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By ThinGuy on Dec 01, 2007
A few weeks ago I snapped a photo of some frittatas I made and wrote a quick post about it. In the comments, Simon and Melanie asked for recipes. (Not to ignore their comments, Linda and Barb did make me laugh).
While I'm happy to provide a "How To" on the Frittata front, I'm sorry that I have to disappoint Mel. See Mel is currently appliance challenged and is sans oven over in China. (I'd go nuts!) An oven is required to make a frittata properly, it's what separates it from the omelettes of the world. Now it's possible that you could do the baking part on a stove using a good lid or even a double boiler of some sort but you'd have to be careful of direct heat at the bottom of the pan which will most likely result in the worst kind of eggs, burnt ones.
These are super simple to make. You add what you like and you can get as creative as you want. I usually make two or three different types due to different tastes in the family.
First start off with what I called the shared ingredients. These things will go into each frittata, and it's kind of a free for all. Add what you like. In this mixture I have:
- One large maui onion, diced
- One green bell pepper, diced
- One red bell pepper, diced
- One Jalapeno, seeded and diced
- One shallot
- 6 strips of turkey bacon, crumbled
- 2 turkey sausage links, sliced
- 2 ham steaks, cubed
Any reason I used the above? None for except I like them and I had them.
Cook that all up with a little bit of olive oil until the onions are just getting translucent.
I'm also going to make one with some mushrooms. I'm the only fungus fan in the house, so I sauté these sliced baby portobello in a different pan.
While I'm waiting on the shared ingredients to finish, I'm going to get a little creative with my mushroom frittata. I've thin sliced two medium yukon gold potatoes which I seasoned with some garlic, salt, and cayenne pepper. Into 450 F degree oven for about 15 minutes to get crispy. This is going to be my "crust".
When the mushrooms are done, I transfer them to a bowl and then line that pan with my crispy potato thins.
On top of that I add some of the shared ingredient mixture, and put back in the mushrooms.
For your other frittatas, spray some non-stick cooking spray into oven safe pans and load up them up with your ingredients. You actually want to turn the stove on now and get the pans up to temperature for the eggs. I've got three going here, the "plain", mushroom, and a Hawaiian, which is basically just the shared ingredients with pineapple included. Crushed works best if you have it, and if you are going to use canned, make sure you get the kind packed in juice not syrup.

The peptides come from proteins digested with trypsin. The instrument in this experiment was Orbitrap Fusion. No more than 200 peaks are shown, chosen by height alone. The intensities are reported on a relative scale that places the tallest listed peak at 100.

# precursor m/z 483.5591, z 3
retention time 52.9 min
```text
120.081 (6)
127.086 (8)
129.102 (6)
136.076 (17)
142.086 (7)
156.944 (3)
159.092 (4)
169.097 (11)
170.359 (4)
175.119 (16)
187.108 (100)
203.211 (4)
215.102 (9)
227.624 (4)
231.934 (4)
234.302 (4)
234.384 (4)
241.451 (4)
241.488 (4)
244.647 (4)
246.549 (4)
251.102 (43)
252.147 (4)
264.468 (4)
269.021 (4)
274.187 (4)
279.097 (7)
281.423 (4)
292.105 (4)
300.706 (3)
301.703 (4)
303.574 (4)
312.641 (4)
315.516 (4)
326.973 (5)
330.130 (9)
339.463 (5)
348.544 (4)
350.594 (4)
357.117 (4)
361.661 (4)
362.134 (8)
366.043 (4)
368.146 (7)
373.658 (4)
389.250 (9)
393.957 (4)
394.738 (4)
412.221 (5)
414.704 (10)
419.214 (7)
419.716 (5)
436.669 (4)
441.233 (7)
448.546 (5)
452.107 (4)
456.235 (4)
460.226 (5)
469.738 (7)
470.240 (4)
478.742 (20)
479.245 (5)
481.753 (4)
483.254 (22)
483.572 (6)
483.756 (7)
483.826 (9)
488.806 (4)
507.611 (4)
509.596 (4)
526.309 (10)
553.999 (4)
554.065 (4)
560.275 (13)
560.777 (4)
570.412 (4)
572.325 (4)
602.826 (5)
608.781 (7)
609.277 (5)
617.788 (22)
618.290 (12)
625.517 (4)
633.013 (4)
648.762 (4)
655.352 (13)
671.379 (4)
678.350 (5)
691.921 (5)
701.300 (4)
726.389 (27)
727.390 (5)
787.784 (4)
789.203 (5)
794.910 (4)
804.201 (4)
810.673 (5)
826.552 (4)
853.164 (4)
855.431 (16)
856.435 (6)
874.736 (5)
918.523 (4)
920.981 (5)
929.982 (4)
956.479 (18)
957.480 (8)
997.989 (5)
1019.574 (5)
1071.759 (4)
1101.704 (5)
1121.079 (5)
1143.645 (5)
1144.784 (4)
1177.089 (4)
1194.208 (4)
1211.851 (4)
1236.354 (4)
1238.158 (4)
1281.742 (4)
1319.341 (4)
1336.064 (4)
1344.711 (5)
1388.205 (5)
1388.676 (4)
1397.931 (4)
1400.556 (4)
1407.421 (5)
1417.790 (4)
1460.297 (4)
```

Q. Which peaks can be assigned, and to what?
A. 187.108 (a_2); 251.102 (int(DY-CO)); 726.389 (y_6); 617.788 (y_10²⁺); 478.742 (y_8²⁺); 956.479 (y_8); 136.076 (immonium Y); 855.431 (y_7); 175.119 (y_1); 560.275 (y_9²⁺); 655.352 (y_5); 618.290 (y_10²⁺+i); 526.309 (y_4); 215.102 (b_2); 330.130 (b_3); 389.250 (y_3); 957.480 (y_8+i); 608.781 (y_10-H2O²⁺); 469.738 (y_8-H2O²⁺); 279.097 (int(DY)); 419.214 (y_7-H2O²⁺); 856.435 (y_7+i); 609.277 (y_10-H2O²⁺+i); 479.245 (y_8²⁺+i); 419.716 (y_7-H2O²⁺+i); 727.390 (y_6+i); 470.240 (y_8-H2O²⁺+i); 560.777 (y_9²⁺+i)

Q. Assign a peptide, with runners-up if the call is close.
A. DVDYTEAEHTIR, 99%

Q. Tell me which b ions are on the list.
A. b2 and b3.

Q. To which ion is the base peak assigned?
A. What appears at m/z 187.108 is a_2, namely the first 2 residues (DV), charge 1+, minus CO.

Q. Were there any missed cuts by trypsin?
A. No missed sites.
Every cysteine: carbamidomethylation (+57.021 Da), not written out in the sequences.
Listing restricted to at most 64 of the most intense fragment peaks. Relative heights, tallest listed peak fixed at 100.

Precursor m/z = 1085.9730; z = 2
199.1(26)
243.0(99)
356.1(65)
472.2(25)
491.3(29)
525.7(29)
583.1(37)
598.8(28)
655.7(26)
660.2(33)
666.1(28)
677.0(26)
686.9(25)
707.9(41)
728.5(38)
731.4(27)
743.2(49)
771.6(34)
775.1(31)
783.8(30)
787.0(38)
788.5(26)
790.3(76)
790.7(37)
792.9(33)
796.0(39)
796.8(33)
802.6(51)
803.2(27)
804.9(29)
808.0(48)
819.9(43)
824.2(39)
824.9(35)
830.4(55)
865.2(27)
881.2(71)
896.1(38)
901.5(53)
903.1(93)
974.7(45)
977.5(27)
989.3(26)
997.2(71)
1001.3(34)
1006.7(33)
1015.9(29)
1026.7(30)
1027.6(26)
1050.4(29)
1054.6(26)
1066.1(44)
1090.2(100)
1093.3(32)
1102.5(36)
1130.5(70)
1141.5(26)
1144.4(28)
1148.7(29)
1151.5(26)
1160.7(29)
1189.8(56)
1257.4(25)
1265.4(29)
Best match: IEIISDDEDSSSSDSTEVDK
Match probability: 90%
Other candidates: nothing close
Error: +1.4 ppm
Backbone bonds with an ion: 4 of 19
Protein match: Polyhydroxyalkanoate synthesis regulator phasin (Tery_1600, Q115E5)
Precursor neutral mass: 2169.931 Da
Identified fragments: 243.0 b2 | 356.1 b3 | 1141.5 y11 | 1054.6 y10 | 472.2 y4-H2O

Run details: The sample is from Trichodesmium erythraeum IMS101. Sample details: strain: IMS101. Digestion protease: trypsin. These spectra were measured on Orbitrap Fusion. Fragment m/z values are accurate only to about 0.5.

Now to add the eggs. This is about 30 eggs. I used about 12 whole eggs and 18 egg whites. Whip the eggs in a large bowl and add salt and pepper. If you used whole eggs for all of them, the frittata would be super dense. Using egg whites make the dish lighter, fluffier, and far lower in fat. Note that I've also added some green/spring onions to the top.
As soon as the eggs start to bubble, it's time for the oven.
Put your pans into a 375 degree oven for about 20 minutes. I have a convection oven, so your times may vary. You'll know they are done because the eggs are firm and you can insert a fork and it comes out cleanly.
For the final step, top the frittata with cheese. I've added a cheddar/colby mix to the mushroom potato frittata and some fresh shredded Parmesan to the Hawaiian. The flavor of the Parmesan goes great with the sweetness of the pineapple and it creates a nice crispy top. Back in the oven for about 10 minutes or until the cheese is melted the way you like it.
Remove from the oven, and let sit for a few minutes. Remember the pans are extremely hot and will remain so for quite a while. I forget this every time and I always grab one of the handles when I go to serve the dish. Ouch.
Slice like a pie and enjoy. Simple, economical, and delicious!
Sunday Nov 18, 2007
My name is Craig Bender aka ThinGuy. I'm a Principal Software Developer for Oracle's Virtual Desktop Engineering group.
I architect and evangelize the use of Oracle's Desktop technology including Sun Ray, Secure Global Desktop, and Oracle VDI.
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